By Duke ”Red Elk” BhuphaiboolThe NWTA was one of the most significant weekends of my life. I discovered a sense of hope for the planet and for humanity. For the first time, I had a sense that I belong to a place and a community. I had returned to humanity. On Sunday, September 7th, 2008, I returned home and began integrating this new paradigm and energy shift.
Over the course of two years, I staffed, MOSed, and pursued various trainings. In a vast majority of these events, I encountered what I’ll call the “racial conditioning” of our society. While I’ve experience overt incidents of racism in my life from verbal to physical assaults, the vast majority of the racism I encounter is the social climate of our society and its implied statements and “unintentional” cuts. This covert flavor of racism is no less destructive and has had a far reaching effect on my life. After a year of bumping into incidents of racism within MKP, the dam finally broke. I have spent close to three decades letting things slide, denying my own perceptions and emotions and distracting myself from the issue of race so that I can survive in a white world. The resulting effects are what brought me to MKP in the first place: an emasculated self, a well of pain and grief and a denial of my own humanity.
The return of my humanity, a sense of self-worth and the experience of my own authenticity and integrity were antagonistic to the climate of racism and its unwitting personal expressions from people I care about and men with whom I strove to have an authentic relationship. I found myself much less willing to let things slide or to ignore incidents. Even then, I could not address many of the occurrences if I hoped to make it through life. Fighting an institution by myself, especially one based on denial, is a futile effort. Accepting that institutionalized racism existed in our circles was difficult for me as I had hoped for a place of refuge from this toxic societal institution.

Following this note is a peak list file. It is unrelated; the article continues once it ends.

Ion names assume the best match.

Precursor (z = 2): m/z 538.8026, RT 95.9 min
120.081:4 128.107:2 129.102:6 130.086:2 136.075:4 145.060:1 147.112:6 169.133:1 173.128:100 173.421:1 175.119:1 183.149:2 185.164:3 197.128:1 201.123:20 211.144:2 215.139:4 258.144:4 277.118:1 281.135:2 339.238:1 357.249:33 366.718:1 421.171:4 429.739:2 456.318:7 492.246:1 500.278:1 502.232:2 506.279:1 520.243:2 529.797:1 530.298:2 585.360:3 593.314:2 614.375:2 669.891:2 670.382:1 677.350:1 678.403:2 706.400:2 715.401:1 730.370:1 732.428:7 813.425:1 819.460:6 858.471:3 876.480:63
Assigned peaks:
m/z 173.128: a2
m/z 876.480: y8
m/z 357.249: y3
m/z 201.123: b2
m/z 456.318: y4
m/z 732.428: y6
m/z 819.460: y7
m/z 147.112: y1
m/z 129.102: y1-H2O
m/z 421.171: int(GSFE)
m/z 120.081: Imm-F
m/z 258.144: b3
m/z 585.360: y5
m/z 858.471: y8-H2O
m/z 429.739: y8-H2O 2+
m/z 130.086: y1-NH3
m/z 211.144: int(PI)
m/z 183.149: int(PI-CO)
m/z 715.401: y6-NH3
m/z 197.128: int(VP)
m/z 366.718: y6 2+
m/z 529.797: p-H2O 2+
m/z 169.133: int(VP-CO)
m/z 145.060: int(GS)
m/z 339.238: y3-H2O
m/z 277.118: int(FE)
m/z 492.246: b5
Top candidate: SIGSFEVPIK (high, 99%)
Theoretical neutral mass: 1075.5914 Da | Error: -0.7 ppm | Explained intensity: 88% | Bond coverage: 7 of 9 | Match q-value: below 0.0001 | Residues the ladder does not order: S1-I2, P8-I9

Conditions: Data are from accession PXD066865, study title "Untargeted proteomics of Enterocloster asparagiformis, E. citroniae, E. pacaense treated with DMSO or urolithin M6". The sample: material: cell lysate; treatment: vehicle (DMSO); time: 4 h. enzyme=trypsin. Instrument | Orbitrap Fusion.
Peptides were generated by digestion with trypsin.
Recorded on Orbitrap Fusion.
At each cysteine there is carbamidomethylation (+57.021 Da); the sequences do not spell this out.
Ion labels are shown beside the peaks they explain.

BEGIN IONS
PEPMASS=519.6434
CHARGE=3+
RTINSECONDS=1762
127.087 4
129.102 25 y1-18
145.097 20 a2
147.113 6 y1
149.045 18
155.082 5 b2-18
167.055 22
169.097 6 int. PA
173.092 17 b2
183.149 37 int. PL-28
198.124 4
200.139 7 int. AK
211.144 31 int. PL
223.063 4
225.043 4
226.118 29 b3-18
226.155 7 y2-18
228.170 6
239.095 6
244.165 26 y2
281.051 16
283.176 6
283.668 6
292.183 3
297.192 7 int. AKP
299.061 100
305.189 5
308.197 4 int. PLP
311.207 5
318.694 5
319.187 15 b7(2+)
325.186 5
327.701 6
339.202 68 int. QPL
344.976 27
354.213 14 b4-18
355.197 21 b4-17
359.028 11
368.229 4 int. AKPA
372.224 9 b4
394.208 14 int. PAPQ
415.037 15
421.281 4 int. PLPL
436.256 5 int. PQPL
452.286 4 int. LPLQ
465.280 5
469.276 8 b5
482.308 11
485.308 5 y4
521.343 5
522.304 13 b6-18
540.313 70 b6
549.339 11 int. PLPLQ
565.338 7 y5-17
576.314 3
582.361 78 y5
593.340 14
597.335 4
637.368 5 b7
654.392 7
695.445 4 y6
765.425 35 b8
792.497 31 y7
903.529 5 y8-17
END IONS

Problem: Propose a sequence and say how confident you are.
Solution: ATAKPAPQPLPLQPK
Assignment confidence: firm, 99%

I imagine that when an average American thinks of racism, he conjures up an image of Hitler or a member of the Ku Klux Klan ranting overt supremacist beliefs. I imagine he thinks of verbal and physical assaults. He doesn’t see the white-centric views and value system of society in media, language and everyday interactions. He doesn’t notice seemingly benign comments that dehumanize and support the structure of institutionalized racism. Even the concept of racism as an institution escapes many. After all, the civil rights movement was 45 years ago, we have an African-(Euro)-American man as President, and racism is a thing of the past, is it not?
The obscure we see eventually. The completely obvious, it seems, takes longer. – Edward R. Murrow